Red Sox outfielder Ryan Sweeney recently suffered a brain injury while diving for a ball, according to New England Sports Network’s website. He then sat out seven games after failing Major League Baseball’s new concussion test.
Sweeney told reporters the memorization exam was “pretty tough” and that it was compared to a baseline he took before his injury.
Probably in order to avoid the lawsuits the NFL now faces, MLB is cracking down after 15 players, including Cleveland Indians’ own Carlos Santana, suffered a record number of concussions last season.
“I think [MLB is] learning a lot,” said Sweeney. “Concussions are weird things because you really don’t know what’s going on. …It’s a tough one to deal with. It’s not like a normal injury that most people have.”
With little leaguers stepping up to bat, we at Spangenberg Shibley & Liber thought we’d share the Mayo Clinic’s Signs and symptoms of a concussive traumatic brain injury:
- Headache or pressure in the head
- Temporary loss of consciousness
- Dizziness and/or ringing in the ears
- Nausea or vomiting
- Slurred Speech
It is important to note that not all symptoms appear immediately following the injury. Some may creep on or even days later. Seek medical attention if you experience:
- Personality changes or psychological adjustment such as the sudden onset of depression
- Sensitivity to light and noise
- Sleep disruption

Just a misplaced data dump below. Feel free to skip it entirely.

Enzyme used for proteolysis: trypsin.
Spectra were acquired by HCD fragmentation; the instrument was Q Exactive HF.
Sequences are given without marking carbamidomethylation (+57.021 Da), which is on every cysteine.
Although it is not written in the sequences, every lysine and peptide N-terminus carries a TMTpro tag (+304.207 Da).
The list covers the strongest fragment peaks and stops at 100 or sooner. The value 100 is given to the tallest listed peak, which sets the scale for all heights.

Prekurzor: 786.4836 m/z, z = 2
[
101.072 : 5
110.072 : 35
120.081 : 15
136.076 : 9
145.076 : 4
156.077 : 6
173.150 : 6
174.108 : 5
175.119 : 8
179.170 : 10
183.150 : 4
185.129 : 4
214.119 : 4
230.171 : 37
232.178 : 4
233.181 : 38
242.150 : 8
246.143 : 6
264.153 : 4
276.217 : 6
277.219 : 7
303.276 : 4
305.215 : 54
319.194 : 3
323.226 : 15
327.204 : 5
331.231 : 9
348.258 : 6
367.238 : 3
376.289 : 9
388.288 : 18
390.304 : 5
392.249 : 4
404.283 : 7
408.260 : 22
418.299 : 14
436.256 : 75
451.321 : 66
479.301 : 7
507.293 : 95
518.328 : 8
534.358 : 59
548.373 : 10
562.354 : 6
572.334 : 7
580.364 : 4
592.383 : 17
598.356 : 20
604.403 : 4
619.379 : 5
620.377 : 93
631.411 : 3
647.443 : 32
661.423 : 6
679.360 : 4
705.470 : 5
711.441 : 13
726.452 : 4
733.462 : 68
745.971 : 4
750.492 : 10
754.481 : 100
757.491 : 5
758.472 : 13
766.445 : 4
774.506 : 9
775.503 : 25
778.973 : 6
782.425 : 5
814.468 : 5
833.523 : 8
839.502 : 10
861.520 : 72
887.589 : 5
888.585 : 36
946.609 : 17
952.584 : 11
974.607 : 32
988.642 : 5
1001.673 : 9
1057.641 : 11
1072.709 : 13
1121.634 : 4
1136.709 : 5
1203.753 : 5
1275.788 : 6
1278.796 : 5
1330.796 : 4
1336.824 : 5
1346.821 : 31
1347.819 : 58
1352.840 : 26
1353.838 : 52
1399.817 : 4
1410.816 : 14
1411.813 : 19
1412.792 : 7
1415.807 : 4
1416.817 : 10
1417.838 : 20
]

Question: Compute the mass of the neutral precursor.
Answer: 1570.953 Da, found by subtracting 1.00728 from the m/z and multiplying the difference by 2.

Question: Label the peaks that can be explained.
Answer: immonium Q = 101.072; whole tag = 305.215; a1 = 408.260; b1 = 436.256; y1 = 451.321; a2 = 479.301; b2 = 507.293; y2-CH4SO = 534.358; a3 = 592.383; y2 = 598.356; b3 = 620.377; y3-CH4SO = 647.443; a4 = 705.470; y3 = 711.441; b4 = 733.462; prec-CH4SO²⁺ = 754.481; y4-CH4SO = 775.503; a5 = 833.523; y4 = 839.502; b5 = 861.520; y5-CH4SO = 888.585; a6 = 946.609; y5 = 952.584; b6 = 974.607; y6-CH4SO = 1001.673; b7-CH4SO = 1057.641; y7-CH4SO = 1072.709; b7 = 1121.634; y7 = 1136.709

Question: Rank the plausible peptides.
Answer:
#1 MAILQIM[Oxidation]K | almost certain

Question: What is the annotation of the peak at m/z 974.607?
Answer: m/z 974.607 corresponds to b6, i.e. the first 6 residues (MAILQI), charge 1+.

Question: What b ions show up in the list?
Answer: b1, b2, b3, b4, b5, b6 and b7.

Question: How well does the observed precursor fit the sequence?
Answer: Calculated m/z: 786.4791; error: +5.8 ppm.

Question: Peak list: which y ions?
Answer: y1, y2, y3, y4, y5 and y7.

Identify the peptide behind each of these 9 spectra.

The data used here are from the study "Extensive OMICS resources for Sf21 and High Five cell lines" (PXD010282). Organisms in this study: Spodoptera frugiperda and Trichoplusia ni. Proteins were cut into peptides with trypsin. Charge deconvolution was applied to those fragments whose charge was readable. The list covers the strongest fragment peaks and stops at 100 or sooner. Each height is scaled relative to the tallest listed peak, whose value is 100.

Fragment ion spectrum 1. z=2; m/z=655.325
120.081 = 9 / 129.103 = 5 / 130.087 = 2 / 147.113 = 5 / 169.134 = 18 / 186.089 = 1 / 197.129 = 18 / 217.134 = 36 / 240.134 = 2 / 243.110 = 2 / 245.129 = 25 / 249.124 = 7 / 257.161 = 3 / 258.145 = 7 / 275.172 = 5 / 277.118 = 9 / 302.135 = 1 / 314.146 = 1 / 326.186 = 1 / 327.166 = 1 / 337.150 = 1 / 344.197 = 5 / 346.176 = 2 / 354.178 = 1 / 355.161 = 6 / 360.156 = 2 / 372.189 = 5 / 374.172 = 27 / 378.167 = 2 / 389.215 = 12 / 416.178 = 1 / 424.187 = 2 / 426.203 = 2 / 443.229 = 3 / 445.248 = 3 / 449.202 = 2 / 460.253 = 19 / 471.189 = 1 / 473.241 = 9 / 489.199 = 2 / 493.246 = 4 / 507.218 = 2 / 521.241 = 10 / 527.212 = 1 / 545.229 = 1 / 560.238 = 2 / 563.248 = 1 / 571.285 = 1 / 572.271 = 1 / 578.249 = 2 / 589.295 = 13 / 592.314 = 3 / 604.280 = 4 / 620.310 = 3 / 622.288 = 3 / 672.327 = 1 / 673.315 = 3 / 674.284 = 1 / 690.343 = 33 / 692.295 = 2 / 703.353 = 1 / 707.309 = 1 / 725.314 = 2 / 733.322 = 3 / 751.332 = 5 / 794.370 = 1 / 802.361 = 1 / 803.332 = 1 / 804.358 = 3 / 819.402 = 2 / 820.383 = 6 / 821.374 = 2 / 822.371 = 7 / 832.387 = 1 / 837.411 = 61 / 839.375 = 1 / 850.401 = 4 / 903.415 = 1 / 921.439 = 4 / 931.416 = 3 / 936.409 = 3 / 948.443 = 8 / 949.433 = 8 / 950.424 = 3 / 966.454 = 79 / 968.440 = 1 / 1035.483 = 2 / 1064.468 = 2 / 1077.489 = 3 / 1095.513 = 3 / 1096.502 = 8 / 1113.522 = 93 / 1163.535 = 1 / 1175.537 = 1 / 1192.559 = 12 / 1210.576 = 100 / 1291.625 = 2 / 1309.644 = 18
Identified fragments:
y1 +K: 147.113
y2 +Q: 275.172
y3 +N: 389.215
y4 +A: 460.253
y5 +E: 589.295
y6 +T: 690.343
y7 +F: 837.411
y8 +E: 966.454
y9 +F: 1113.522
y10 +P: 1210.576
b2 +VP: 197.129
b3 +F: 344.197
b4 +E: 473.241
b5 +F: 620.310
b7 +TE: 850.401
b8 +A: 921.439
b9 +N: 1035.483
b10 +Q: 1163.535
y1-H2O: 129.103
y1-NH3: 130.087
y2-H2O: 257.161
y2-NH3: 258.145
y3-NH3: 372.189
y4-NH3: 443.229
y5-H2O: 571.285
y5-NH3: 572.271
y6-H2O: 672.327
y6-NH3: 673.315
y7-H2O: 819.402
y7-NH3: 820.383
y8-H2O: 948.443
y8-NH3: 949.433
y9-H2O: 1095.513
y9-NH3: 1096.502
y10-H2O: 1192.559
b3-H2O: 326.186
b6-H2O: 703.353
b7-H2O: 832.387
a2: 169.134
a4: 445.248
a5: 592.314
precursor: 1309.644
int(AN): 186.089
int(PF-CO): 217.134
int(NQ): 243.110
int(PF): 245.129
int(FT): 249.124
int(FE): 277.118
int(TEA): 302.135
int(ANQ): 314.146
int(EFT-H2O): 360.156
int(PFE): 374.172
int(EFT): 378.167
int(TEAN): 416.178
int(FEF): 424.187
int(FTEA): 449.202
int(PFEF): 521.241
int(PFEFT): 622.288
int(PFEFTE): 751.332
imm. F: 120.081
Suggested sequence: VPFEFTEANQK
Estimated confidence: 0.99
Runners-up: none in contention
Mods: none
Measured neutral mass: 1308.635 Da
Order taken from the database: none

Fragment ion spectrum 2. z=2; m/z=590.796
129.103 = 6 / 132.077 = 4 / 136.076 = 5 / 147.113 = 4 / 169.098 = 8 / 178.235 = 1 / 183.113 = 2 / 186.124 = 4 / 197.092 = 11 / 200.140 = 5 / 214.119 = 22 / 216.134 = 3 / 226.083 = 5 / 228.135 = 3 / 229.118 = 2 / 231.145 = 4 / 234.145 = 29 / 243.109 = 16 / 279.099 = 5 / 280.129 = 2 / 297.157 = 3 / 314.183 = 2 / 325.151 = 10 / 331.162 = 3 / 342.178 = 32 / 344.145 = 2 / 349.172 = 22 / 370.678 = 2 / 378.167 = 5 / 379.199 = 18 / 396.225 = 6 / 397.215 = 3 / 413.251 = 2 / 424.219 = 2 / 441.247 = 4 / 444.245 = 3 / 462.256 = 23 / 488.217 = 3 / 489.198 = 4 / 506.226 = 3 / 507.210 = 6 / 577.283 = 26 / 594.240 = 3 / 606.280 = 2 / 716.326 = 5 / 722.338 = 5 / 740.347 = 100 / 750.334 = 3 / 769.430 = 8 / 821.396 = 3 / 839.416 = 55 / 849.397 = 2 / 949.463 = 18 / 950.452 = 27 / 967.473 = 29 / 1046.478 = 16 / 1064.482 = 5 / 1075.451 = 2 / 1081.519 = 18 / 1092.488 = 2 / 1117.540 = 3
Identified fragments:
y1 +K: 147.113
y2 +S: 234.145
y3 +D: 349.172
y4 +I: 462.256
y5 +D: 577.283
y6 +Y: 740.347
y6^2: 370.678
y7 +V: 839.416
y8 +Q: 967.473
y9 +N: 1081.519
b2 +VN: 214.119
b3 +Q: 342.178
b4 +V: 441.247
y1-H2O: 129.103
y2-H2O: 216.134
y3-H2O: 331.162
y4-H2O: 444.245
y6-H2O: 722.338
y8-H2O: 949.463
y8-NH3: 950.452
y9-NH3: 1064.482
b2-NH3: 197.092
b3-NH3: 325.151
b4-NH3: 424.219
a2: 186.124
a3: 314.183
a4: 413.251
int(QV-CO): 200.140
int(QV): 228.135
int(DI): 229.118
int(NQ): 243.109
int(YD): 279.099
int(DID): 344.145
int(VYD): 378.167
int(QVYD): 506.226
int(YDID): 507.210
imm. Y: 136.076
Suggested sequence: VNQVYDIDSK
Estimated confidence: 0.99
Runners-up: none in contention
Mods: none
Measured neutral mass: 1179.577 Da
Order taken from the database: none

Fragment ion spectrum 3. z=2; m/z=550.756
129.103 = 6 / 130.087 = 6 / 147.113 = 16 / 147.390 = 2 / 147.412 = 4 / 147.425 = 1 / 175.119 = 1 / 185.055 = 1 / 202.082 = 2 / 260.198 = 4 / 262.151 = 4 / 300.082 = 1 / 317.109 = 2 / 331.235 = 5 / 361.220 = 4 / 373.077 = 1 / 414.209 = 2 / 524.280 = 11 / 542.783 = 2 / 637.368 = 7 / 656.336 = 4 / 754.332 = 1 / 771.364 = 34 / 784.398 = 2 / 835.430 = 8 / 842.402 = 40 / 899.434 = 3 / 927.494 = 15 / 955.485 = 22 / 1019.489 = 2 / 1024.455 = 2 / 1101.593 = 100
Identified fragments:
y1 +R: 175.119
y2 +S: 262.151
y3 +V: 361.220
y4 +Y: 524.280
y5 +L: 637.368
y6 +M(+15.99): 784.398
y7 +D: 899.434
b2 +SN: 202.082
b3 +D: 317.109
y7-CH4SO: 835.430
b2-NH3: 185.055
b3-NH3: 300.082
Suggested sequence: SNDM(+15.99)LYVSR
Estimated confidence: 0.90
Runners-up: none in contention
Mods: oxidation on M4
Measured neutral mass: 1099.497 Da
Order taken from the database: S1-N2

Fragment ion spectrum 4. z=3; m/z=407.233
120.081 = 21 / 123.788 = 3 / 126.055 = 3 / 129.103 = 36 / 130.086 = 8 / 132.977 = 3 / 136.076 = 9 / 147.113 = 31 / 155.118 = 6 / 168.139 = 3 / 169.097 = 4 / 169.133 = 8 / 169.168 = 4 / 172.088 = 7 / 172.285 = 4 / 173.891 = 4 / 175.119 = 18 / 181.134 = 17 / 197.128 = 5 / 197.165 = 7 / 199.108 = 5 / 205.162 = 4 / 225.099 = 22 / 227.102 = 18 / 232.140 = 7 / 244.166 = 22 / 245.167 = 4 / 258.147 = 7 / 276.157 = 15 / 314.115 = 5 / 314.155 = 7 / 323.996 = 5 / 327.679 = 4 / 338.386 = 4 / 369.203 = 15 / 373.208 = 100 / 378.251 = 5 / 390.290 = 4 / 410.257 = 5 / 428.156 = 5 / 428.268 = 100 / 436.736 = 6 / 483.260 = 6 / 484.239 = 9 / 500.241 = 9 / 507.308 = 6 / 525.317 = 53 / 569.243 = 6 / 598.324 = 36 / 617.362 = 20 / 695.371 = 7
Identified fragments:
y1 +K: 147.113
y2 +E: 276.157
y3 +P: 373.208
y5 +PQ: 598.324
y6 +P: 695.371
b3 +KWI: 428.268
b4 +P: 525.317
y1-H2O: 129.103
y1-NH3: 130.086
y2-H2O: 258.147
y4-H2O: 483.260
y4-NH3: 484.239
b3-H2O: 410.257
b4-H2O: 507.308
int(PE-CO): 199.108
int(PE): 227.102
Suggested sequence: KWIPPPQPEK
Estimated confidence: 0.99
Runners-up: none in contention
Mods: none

Children are prone to head trauma but aren’t always able to communicate how they feel. Parents should watch for nonverbal signs including:
- Tiring easily
- A change in eating or sleeping habits
- Loss of interest in favorite toys
- Vomiting or difficulty breathing
If your child appears to be suffering from any of these symptoms following a head injury, seek emergency care, where doctors will conduct a cranial computerized tomography, or CT, scan to determine the severity of the head injury and whether there is any swelling of the brain. CT scans are painless and usually take no longer than 10 minutes. You simply lie still on a table that slides through an X-ray machine.
Sports players aren’t the only folks at risk for a concussion. Car accidents and falls can also cause one. And once you’ve suffered one concussion, you’re at high risk for another, so always be sure to:
- Wear protective gear when participating in a sporting event
- Buckle your seat belt
- Wear comfortable shoes that you aren’t liable to fall in – like high heels or sandals lacking supportive straps
- Arrange household furniture in such a way to prevent trips and falls.